Land use and land cover in Côte d’Ivoire have changed dramatically over the 38-year period between 1975 and 2013. Most striking has been the expansion of agriculture, with a net increase of 84 percent (31,600 sq km). Agriculture spread almost everywhere in Côte d’Ivoire, with the exception of the northeast, where the boundary of Comoé National Park is well respected and the savanna protected.
In the southern half of the country, rainfall is higher and the soils more productive, making it the center of production of most of the export crops, such as coffee and cacao. Palm, coconut trees, and rubber tree plantations also increased by 160 percent (10,420 sq km), mostly in the southern and central parts of the country. In the northern half of Côte d’Ivoire, subsistence and cash crops such as cotton, sugar, starches, and rice greatly increased, fragmenting the large expanses of woodland and savannas.
Because a large part of the population in Côte d’Ivoire obtains its subsistence from farming, agricultural expansion was mostly driven by population growth. Population increased steadily from 6.6 million in 1975 to 21.6 million in 2013, a rise of 227 percent. On the land cover maps, the area occupied by settlements — towns and cities —doubled from 1975 to 2013. This national average, however, masks an uneven distribution, with much of the population concentrated in the farm- and-forest patchwork region in the south.
Expansion of agricultural lands was not without consequences on the forested landscape. Indeed, the continuous deforestation to clear for cultivation is one of the most dramatic and possibly irreversible events in Côte d’Ivoire. In the past, most of the timber harvest occurred within the reserved forests that counted for 40 percent of the total dense forest of the country (14,500 sq km).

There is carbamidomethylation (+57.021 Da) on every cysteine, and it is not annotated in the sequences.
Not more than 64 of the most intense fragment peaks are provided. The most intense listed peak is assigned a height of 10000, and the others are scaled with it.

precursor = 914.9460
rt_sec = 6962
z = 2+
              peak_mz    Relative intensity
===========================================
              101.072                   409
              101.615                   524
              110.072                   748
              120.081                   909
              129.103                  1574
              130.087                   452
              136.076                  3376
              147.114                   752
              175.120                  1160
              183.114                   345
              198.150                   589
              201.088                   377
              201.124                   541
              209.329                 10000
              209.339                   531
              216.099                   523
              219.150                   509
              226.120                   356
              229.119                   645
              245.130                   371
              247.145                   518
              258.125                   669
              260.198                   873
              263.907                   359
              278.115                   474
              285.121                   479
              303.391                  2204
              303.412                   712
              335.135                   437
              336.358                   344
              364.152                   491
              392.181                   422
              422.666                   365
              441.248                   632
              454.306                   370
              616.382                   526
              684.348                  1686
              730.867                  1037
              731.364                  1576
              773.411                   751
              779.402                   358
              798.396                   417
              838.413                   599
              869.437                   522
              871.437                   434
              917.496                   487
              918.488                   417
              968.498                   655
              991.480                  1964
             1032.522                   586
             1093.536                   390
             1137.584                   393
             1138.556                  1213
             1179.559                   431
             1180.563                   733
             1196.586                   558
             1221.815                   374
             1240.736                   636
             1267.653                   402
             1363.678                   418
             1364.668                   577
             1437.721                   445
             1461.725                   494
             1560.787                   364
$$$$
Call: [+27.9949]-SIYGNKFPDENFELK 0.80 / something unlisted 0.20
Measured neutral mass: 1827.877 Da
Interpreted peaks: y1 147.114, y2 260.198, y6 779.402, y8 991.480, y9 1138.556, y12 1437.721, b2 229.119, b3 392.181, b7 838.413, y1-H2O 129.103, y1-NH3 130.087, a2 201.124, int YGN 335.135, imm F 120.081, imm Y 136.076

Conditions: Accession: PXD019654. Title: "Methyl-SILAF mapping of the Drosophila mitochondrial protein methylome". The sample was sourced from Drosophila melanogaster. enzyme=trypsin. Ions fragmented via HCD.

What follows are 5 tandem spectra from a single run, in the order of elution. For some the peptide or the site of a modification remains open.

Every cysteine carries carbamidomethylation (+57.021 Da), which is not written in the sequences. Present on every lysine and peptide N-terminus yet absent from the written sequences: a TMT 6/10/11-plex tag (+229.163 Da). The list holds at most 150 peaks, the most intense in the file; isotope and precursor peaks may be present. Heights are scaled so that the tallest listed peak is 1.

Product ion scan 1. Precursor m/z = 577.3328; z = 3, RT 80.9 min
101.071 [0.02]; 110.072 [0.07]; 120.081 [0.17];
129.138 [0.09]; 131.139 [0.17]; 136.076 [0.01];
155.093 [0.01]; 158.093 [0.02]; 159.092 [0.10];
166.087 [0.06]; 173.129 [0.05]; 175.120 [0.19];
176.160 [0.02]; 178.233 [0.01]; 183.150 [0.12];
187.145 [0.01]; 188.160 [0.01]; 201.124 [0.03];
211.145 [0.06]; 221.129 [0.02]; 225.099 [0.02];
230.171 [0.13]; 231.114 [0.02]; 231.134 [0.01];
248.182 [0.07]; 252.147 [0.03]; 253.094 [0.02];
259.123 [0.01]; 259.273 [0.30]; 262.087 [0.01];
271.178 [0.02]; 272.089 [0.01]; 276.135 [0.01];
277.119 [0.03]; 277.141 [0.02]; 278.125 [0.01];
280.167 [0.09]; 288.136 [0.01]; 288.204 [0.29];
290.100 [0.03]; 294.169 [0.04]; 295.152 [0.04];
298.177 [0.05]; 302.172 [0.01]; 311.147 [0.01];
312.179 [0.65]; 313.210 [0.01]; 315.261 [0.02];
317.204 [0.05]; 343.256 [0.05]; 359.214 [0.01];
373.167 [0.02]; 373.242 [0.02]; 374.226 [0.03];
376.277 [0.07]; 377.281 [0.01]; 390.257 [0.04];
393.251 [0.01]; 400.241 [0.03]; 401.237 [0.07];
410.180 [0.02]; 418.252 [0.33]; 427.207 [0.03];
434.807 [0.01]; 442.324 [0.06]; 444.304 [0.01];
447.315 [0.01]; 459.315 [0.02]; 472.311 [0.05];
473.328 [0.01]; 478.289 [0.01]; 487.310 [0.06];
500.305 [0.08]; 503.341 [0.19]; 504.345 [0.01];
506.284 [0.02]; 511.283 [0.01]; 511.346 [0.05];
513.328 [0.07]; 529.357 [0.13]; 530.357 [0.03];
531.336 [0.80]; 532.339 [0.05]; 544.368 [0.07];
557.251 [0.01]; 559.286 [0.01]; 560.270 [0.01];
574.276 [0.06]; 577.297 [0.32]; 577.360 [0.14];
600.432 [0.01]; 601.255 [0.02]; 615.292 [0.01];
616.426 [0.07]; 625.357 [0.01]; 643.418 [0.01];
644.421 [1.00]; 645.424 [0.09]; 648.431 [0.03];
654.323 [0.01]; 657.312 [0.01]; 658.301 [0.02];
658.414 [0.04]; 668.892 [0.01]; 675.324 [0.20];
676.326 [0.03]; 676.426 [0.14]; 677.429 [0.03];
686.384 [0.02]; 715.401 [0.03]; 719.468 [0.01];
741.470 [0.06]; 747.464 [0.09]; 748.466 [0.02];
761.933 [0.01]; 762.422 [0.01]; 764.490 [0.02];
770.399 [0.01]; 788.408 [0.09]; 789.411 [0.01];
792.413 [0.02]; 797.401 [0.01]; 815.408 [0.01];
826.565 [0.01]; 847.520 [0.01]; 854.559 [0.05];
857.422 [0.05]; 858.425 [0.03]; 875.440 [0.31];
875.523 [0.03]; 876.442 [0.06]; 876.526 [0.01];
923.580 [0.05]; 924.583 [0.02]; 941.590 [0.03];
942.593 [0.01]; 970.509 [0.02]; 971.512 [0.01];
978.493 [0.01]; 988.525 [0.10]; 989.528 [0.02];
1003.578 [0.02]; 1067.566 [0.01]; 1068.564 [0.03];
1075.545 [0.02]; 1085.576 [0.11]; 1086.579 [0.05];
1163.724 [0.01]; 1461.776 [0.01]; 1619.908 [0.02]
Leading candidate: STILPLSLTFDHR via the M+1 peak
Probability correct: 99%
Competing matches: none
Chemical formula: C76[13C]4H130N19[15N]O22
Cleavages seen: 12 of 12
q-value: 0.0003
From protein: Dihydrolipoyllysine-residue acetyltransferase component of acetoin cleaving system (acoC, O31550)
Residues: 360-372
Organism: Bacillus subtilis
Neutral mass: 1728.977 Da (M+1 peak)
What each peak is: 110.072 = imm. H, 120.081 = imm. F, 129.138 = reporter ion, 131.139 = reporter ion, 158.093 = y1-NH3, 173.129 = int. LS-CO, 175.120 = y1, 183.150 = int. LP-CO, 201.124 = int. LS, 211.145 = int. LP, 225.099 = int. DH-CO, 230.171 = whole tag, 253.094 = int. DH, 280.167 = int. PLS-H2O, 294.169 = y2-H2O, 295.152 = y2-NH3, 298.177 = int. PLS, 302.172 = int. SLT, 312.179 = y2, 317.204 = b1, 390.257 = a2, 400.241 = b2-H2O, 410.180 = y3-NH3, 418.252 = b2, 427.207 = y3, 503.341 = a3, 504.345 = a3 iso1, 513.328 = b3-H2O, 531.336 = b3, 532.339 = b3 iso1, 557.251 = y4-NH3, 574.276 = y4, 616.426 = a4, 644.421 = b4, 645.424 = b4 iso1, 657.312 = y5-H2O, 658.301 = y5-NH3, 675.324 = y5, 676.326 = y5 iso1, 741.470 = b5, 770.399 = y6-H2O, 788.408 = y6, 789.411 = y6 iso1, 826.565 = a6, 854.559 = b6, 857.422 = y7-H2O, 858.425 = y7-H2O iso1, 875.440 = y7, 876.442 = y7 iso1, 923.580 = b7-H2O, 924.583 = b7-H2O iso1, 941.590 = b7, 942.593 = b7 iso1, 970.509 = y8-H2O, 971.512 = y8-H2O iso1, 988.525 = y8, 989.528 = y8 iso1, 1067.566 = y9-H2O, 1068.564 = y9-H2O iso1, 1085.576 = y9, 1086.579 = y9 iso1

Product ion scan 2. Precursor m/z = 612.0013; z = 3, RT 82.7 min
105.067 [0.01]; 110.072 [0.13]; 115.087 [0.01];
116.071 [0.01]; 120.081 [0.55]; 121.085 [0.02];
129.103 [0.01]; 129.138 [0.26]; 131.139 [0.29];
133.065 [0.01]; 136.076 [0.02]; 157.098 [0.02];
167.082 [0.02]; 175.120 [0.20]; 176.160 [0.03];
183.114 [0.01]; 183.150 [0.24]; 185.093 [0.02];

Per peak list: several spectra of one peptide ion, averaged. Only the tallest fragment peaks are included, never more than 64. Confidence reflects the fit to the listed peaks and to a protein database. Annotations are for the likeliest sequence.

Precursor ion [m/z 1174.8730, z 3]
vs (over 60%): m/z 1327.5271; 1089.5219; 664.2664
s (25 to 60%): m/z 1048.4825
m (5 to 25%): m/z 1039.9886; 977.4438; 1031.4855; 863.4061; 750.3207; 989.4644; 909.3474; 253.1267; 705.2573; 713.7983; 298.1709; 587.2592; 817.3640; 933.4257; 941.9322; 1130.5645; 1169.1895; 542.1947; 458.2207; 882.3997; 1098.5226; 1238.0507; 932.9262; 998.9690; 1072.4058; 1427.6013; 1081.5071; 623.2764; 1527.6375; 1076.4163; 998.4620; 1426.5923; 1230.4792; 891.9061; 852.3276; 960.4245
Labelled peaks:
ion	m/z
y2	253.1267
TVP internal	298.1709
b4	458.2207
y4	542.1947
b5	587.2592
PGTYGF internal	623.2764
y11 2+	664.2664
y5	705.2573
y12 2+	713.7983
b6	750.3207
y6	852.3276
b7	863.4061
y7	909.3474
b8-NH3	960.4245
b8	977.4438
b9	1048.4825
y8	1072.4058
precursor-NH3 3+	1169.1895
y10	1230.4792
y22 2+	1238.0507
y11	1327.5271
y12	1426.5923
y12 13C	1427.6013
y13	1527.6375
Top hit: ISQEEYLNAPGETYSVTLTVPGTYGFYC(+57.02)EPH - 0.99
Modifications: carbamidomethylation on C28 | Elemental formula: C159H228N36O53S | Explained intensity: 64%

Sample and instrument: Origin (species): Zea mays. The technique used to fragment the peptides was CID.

However, excessive extraction over the past 38 years has led to their depletion, and reserved forests lost almost 70 percent of their dense forest coverage. In addition, timber theft and illegal logging are widespread and are the primary reasons for the degradation of natural forests. Dense forests and gallery forests, as well as woodland outside protected areas, are all heavily degraded. By 2013, Côte d’Ivoire had lost nearly 60 percent of the 37,300 sq km of dense tropical forests that existed in 1975. Similarly, degraded forest decreased by 28 percent and woodland area declined by 48 percent. Another important forest class is the gallery forest — dense ribbons of biologically rich forest that follow watercourses and river systems up into the Sudanian zone savannas in the north. While they are limited to narrow strips of dense forest, their total area covers almost 5 percent of the country. In 1975, the gallery forests represented 17,100 sq km. This figure decreased to 14,130 sq km in 2013.
Despite recent forest management efforts taken by the government, such as halting illicit harvesting, promoting reforestation, reformation of logging activities, increasing the protected areas, and encouraging private investments in forestry, expansion of agricultural lands driven by an increasing population remains the key driver to deforestation in Côte d’Ivoire (Ehuitché, 2015).